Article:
Throughout the history of cryptocurrencies, many projects experienced hard forks, though not many have managed to survive the market fluctuations. Below, we have listed some of the most prominent examples of hard forks that have made their mark in the industry.

#1. Bitcoin Cash

As Bitcoin has been struggling with scalability issues since its early days, there have been many attempts to resolve this problem by increasing the block size. By doing that, developers hope to increase the network capacity and enable it to process a higher number of transactions per second.

As the community hasn’t been able to reach a consensus on this question, some bold projects dared to create their own hard forks based on Bitcoin’s open code. Launched by a group of independent developers as a hard fork of BTC, Bitcoin Cash features higher throughput indices but in fact, represents Bitcoin’s replica in all other aspects. So far, it has proved to be the most successful fork maintaining a high level of popularity throughout the years.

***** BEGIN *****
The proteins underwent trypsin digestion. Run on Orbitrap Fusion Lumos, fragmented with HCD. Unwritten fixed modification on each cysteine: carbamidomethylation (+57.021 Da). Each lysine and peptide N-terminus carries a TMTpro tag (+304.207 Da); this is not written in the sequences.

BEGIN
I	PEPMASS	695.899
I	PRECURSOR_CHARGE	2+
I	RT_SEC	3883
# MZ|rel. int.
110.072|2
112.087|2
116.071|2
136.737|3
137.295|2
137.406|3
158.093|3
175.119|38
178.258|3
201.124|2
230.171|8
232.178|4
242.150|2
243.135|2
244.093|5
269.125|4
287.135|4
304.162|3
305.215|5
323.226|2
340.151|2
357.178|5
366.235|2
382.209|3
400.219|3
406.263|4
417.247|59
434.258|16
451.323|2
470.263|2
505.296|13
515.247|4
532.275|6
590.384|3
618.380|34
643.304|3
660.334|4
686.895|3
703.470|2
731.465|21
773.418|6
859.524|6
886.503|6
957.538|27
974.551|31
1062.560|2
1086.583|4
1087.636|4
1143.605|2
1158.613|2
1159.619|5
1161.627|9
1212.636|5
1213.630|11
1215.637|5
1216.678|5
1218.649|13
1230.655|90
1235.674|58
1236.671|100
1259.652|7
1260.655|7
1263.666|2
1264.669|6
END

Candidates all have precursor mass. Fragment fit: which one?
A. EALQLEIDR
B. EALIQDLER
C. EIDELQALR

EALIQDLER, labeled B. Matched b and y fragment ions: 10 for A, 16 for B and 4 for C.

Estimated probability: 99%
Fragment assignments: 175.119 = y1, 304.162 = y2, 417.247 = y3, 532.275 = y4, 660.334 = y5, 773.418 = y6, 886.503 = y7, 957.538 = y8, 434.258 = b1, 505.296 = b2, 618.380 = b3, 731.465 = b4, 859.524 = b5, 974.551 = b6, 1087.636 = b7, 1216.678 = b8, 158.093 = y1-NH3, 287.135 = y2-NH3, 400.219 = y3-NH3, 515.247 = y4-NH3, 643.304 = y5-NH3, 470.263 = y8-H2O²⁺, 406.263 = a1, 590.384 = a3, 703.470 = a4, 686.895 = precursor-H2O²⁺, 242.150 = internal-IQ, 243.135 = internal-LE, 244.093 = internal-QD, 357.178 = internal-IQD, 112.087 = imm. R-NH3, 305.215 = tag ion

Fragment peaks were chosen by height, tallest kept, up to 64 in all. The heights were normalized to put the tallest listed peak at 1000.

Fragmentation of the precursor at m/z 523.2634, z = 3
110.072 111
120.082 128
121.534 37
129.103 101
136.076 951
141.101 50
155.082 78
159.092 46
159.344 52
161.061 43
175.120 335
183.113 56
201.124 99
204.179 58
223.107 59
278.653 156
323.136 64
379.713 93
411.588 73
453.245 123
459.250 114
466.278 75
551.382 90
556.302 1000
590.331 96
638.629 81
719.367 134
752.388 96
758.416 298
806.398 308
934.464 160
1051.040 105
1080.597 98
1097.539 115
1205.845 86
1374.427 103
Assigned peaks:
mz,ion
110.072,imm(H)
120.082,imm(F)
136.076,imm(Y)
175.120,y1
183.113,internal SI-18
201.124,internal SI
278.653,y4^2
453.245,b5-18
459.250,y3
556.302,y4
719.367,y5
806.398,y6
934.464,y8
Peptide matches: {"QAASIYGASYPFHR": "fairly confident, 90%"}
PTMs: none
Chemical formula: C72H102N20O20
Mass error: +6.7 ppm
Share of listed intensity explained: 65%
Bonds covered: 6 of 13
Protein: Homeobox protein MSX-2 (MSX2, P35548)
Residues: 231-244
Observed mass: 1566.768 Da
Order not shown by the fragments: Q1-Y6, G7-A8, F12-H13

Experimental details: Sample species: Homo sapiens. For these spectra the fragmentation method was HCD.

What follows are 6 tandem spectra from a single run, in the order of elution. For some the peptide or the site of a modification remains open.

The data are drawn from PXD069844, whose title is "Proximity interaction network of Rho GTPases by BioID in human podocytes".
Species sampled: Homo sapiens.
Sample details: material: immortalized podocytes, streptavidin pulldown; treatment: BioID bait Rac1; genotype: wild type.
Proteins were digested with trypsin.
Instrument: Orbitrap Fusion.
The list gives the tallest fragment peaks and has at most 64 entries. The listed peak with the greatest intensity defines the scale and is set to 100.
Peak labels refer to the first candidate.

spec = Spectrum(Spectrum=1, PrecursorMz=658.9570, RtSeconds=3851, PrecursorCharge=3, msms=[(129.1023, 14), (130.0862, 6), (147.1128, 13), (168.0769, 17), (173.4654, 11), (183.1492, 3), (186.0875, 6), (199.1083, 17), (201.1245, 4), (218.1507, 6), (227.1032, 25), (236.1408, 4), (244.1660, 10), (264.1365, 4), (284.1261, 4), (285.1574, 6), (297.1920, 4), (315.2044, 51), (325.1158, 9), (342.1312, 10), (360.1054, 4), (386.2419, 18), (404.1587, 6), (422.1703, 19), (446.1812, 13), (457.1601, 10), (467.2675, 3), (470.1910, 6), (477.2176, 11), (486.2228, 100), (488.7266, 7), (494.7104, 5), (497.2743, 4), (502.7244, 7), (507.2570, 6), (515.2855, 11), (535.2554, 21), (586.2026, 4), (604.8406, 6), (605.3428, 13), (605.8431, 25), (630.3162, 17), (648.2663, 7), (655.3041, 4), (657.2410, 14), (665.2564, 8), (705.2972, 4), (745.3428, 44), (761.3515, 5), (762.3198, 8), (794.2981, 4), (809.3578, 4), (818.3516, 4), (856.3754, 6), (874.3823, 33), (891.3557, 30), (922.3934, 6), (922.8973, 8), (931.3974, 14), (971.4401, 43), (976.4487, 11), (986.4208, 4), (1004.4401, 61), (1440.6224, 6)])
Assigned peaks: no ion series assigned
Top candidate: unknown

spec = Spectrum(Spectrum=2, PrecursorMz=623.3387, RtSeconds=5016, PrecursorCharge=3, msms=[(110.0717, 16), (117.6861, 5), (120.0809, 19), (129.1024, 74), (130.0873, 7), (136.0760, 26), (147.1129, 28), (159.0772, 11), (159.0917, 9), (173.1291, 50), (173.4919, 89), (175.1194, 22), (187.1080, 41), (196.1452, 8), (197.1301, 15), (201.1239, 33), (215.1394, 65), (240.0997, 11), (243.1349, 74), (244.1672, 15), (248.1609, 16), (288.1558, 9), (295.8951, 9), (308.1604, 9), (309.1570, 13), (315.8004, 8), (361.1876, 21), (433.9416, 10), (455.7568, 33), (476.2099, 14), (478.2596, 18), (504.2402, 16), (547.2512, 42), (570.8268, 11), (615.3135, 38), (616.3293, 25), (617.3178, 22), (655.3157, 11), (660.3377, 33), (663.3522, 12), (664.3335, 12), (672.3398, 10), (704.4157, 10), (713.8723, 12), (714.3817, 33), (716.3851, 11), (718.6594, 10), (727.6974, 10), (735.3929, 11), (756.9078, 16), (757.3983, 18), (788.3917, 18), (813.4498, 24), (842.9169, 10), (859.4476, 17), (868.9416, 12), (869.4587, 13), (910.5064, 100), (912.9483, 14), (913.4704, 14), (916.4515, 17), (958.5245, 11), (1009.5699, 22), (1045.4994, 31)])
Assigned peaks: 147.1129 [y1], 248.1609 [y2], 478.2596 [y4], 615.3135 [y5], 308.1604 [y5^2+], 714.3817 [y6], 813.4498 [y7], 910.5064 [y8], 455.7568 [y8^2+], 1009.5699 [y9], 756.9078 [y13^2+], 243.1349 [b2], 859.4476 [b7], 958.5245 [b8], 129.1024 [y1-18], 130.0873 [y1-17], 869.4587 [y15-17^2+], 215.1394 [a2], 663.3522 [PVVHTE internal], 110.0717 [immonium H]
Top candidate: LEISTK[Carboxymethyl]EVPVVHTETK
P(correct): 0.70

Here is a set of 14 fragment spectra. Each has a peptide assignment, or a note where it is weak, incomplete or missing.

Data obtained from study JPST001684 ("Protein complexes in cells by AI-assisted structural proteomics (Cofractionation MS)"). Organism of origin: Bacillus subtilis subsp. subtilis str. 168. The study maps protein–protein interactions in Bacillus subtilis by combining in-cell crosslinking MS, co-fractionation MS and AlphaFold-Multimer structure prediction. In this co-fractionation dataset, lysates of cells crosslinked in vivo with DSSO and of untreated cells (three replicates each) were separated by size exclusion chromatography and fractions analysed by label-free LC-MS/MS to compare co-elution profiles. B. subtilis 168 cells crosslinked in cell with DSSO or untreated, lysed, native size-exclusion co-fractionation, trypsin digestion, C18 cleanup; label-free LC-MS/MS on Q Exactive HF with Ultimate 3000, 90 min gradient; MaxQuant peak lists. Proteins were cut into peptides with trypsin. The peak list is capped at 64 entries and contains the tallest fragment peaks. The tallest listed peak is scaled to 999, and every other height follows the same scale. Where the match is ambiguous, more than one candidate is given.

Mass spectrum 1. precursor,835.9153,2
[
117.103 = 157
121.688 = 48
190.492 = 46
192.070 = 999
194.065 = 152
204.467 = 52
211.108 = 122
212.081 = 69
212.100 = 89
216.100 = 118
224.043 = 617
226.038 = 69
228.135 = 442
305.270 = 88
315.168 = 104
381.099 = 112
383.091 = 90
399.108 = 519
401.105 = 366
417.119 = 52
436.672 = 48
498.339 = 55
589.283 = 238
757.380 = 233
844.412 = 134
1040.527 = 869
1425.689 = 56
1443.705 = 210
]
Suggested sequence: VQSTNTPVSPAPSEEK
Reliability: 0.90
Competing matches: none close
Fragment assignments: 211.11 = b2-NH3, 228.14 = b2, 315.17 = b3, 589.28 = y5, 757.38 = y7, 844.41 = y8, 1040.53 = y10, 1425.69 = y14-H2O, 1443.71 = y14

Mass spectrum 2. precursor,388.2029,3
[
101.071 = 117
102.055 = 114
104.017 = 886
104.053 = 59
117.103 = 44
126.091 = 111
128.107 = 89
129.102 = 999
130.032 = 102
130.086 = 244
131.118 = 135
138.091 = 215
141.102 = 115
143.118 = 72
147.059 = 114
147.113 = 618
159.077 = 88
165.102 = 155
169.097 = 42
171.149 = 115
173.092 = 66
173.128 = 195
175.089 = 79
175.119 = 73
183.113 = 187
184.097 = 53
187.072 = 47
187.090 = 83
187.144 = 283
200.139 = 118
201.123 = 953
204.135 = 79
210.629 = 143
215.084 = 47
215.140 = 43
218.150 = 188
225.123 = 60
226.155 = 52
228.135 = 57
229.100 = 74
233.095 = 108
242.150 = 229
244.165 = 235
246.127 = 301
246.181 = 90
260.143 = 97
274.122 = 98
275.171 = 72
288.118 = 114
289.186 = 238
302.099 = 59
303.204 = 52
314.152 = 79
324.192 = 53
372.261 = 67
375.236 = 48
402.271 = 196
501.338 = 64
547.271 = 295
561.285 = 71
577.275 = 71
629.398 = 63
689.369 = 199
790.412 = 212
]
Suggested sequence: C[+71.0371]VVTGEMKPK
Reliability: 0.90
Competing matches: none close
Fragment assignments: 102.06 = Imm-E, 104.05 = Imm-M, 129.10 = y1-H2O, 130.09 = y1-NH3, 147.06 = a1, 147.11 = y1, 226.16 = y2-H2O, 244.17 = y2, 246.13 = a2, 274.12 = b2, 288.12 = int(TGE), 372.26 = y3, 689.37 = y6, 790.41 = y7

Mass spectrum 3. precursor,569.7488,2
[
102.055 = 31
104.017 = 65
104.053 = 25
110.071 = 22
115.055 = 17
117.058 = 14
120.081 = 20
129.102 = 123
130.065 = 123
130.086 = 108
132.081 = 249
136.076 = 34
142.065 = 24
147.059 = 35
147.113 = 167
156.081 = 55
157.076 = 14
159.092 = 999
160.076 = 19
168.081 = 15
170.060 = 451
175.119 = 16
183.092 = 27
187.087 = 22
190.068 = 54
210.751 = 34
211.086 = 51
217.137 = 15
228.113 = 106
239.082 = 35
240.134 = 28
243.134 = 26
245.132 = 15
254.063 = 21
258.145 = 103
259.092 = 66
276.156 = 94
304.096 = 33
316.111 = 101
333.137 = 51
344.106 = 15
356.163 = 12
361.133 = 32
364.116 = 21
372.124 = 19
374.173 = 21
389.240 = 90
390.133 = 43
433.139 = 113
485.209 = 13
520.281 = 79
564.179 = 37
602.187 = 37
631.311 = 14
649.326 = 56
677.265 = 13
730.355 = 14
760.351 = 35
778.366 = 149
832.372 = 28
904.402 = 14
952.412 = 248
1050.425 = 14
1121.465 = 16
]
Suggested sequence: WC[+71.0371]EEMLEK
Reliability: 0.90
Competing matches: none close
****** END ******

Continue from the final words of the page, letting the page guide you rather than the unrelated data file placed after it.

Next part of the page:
#2. More forks of Bitcoin

Bitcoin Gold, Bitcoin SV (aka Satoshi Vision), Bitcoin Diamond, and many other versions of Bitcoin have mostly worked on increasing the block size as well. However, none of them has been able to gain much popularity and stand the test of time. Out of all Bitcoin’s replicas, only Bitcoin Cash still occupies top positions as CoinMarketCap while others remain in obscurity.

#3. Ethereum Classic

After the ill-famous DAO hack that took place in June 2016 and resulted in a loss $150 mln in ethers, Vitalik Buterin made a decision to revert the network back to the state it was before the attack. 

A couple of weeks later, some developers operating independently from each other in different parts of the world have decided to develop Ethereum the way it was before the network reversal. As a result, they have created a hard fork known as Ethereum Classic with an intention not to make any radical changes to its code and leave it in the “classic” state.

The project has proved to be not that perfect, though, as it has experienced a few successful reorganizational attacks throughout its existence.

#3. Frontier, Homestead, Metropolis, Serenity.